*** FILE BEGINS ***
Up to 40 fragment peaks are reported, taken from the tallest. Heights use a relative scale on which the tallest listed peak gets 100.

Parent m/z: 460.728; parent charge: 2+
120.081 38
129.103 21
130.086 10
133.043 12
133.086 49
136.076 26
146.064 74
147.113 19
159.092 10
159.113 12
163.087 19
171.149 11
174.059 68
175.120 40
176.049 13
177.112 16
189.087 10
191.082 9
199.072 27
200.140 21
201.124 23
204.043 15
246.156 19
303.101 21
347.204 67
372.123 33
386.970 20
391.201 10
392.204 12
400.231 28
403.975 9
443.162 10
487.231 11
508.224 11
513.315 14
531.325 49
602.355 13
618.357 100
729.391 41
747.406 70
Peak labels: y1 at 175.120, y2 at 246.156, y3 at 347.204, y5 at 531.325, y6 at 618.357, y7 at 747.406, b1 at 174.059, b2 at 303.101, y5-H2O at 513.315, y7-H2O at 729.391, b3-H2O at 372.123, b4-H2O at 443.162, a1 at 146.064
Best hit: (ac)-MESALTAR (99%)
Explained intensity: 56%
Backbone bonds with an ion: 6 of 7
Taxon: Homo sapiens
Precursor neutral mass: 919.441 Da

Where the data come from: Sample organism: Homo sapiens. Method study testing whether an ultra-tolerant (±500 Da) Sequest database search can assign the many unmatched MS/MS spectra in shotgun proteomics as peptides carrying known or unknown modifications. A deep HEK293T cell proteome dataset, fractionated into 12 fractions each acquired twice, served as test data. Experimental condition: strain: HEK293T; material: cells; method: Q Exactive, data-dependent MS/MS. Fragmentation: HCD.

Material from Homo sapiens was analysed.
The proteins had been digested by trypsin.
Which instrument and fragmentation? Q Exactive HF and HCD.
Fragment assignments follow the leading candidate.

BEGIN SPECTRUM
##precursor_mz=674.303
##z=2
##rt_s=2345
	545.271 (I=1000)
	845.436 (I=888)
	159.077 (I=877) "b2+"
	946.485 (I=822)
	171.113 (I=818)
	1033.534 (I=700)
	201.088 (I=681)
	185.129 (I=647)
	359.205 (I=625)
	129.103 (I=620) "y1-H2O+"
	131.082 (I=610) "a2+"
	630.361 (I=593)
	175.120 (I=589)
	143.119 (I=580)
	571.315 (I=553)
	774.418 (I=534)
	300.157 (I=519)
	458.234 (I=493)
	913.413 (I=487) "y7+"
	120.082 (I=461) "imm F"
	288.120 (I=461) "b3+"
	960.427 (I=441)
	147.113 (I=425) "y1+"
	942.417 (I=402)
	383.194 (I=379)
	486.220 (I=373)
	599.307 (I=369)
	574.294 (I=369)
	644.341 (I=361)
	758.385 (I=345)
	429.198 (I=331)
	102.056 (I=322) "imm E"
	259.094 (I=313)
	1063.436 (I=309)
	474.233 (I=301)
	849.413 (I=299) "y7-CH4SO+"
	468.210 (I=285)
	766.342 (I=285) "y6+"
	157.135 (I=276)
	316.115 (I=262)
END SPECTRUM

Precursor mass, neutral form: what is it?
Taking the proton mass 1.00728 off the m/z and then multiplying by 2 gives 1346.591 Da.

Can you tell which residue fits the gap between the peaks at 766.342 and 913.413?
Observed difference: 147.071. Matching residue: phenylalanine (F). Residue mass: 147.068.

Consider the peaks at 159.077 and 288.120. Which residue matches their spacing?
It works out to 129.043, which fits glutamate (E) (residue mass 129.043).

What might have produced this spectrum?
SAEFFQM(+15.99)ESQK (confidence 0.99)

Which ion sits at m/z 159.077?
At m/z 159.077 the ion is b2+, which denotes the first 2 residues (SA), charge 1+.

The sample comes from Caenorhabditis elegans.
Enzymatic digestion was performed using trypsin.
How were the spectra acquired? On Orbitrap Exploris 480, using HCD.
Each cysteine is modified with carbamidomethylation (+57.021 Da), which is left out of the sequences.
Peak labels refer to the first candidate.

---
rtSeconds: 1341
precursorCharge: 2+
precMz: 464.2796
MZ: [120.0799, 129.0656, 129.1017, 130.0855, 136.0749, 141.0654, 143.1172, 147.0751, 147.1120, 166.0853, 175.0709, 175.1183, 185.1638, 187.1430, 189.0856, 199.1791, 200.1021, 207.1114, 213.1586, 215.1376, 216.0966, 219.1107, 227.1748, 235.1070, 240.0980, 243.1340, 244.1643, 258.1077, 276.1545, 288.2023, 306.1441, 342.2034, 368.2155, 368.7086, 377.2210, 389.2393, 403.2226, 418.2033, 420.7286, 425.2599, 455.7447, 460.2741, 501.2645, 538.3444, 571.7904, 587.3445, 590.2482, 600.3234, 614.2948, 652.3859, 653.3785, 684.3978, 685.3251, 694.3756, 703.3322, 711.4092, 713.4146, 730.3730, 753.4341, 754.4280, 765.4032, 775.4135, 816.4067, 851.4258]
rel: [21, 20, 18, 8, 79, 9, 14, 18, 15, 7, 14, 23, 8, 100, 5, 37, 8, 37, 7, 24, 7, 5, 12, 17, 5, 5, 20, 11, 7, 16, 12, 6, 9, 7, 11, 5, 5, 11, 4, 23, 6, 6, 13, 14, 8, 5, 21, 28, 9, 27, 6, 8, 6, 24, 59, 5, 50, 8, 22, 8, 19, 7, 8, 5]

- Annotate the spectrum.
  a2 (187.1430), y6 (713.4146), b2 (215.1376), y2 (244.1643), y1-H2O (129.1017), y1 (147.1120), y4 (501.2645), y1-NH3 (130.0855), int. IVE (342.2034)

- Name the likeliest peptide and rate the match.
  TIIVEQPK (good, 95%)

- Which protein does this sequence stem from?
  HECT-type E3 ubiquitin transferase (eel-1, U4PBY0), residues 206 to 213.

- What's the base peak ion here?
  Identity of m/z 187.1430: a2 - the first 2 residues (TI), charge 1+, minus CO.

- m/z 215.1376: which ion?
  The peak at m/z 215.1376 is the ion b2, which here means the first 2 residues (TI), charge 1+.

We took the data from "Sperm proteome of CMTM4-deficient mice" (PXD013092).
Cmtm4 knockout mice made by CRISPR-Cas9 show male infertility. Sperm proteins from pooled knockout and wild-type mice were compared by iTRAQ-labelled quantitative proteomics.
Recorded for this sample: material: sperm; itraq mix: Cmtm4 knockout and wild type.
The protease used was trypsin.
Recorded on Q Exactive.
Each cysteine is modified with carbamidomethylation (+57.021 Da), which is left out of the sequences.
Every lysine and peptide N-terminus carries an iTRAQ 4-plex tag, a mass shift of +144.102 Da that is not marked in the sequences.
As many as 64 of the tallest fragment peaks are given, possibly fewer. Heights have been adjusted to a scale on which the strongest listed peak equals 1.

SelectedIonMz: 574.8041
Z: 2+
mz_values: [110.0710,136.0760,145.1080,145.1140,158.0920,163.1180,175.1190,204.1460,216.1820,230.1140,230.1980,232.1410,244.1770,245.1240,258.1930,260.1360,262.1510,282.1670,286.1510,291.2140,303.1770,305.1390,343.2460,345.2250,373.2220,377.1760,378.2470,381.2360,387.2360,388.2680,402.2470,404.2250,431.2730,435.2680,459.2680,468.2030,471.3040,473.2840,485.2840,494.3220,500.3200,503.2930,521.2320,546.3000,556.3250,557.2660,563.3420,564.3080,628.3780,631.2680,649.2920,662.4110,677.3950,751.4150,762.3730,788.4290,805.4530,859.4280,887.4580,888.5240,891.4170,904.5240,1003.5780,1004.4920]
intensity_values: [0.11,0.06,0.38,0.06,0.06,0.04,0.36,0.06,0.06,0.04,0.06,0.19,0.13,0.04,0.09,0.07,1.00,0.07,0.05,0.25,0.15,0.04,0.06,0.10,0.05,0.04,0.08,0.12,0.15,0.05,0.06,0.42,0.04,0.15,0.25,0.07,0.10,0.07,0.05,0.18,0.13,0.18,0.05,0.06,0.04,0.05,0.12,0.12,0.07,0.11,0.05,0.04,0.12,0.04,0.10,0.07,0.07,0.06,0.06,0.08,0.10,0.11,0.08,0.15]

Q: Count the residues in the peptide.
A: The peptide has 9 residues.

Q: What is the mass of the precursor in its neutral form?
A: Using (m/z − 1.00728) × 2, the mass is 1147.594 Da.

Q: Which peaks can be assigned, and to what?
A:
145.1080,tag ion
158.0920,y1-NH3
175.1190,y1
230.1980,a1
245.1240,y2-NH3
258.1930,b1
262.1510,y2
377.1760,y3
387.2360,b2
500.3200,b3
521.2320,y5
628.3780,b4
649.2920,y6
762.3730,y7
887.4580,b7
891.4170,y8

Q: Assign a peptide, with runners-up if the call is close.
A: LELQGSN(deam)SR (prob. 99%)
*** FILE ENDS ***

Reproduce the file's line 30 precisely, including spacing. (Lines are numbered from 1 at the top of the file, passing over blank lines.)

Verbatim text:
391.201 10